Turkish political analyst Mensur Akgün once said that in terms of its significance and interest for Turkey, Armenia is a “small fish”.
When I asked Mustafa Edib Yilmaz, the Business Editor at Today’s Zaman, about his reaction to the fish parallel, he said that, “If this was the case Turkey would have swallowed Armenia by now.”
Yilmaz, like many other experts, doesn’t believe that Armenia will have much to offer Turkey if the border between the two ever opens. However, the editor thinks that Armenia is a leader in certain production sectors and that Turkey holds a commanding position in other sectors.
In this light, the two countries can complement one another.
He believes that after the border is opened and relations normalized, the biggest gain for the Turkish economy is that it would save huge amounts of intellectual energy now spent on finding solutions to the existing problem. This is evident but as to what specifically can be done to reach this objective, according to Yilmaz, is something the presidents must answer.
Osman Kavala, who heads the Anadolu Kultur organization, doesn’t think the opening of the border will result in anything miraculous. Nevertheless, it is highly important in terms of developing trade and tourism.
Kavala proposes the following ‘road map’ – the border can be temporarily kept closed, but before its final opening, bilateral diplomatic relations must be established. This can be accomplished via embassies of the respective countries acting as hosts.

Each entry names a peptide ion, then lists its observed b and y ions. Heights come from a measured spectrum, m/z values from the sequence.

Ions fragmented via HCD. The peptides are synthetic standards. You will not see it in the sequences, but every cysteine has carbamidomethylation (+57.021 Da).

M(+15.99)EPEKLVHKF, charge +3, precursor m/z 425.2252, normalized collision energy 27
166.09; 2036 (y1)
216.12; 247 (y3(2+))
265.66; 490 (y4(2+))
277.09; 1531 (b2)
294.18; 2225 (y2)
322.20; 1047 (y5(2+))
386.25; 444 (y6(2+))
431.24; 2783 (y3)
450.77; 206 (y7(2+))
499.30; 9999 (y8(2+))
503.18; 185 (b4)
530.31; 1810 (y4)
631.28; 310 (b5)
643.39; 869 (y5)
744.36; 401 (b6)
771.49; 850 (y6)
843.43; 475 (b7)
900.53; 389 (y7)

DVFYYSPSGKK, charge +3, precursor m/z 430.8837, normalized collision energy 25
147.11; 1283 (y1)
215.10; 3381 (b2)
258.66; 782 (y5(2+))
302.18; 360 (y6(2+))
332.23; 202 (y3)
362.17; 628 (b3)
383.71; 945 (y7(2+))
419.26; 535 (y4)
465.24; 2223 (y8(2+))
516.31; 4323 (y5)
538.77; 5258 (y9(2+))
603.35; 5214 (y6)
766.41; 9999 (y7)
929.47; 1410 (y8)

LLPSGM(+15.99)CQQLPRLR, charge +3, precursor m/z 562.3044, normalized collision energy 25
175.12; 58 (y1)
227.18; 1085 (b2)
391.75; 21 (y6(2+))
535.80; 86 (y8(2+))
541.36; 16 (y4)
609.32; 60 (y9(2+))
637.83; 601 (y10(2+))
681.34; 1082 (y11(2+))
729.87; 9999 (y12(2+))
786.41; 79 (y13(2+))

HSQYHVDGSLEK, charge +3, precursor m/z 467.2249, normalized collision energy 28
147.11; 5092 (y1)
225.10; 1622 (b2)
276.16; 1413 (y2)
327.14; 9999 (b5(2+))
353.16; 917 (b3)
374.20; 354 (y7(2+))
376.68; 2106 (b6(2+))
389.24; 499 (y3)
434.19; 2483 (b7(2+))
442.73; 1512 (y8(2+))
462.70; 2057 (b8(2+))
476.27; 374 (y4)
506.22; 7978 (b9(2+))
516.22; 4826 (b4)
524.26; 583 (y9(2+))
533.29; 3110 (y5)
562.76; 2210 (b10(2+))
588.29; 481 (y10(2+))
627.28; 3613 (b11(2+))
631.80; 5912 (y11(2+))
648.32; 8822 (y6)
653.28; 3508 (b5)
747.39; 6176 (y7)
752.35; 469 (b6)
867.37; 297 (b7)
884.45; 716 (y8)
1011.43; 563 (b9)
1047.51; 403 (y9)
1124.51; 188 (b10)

Thus, the Turkish Embassy in Georgia could start to engage in affairs with Armenia while, at the same time, the Armenian Embassy in Greece could do the same with Turkey.
Kaval believes that over time, given such a gradual process, Azerbaijan would find itself increasingly unable to hinder the establishment of relations.
Zümrüt İmamoğlu, an economist at Bahçeşehir University’s Economic and Social Research Centre (BETAM), told me she was surprised to learn during her visit to Armenia in June that Ankara had also banned imports from Armenia.
“Trade and business relations are an important condition for peace between countries. I believe that we’d have a more peaceful region if economic relations are established,” İmamoğlu said, adding that Armenia’s impact on the Turkish economy would be mainly felt in the eastern region. She pointed to Turkey’s open border with Georgia and the positive impact it has had on Trabizon and other northeastern Turkish areas.
When I asked the Turkish experts to evaluate the long-term development prospects of Armenia given that two of its western and eastern borders are closed, Osman Kavala said it was a real challenge but that Armenia still had the potential to develop economically through its links with Georgia and Iran.
Kavala said that such potential would multiply with the opening of the border between Armenia and Turkey.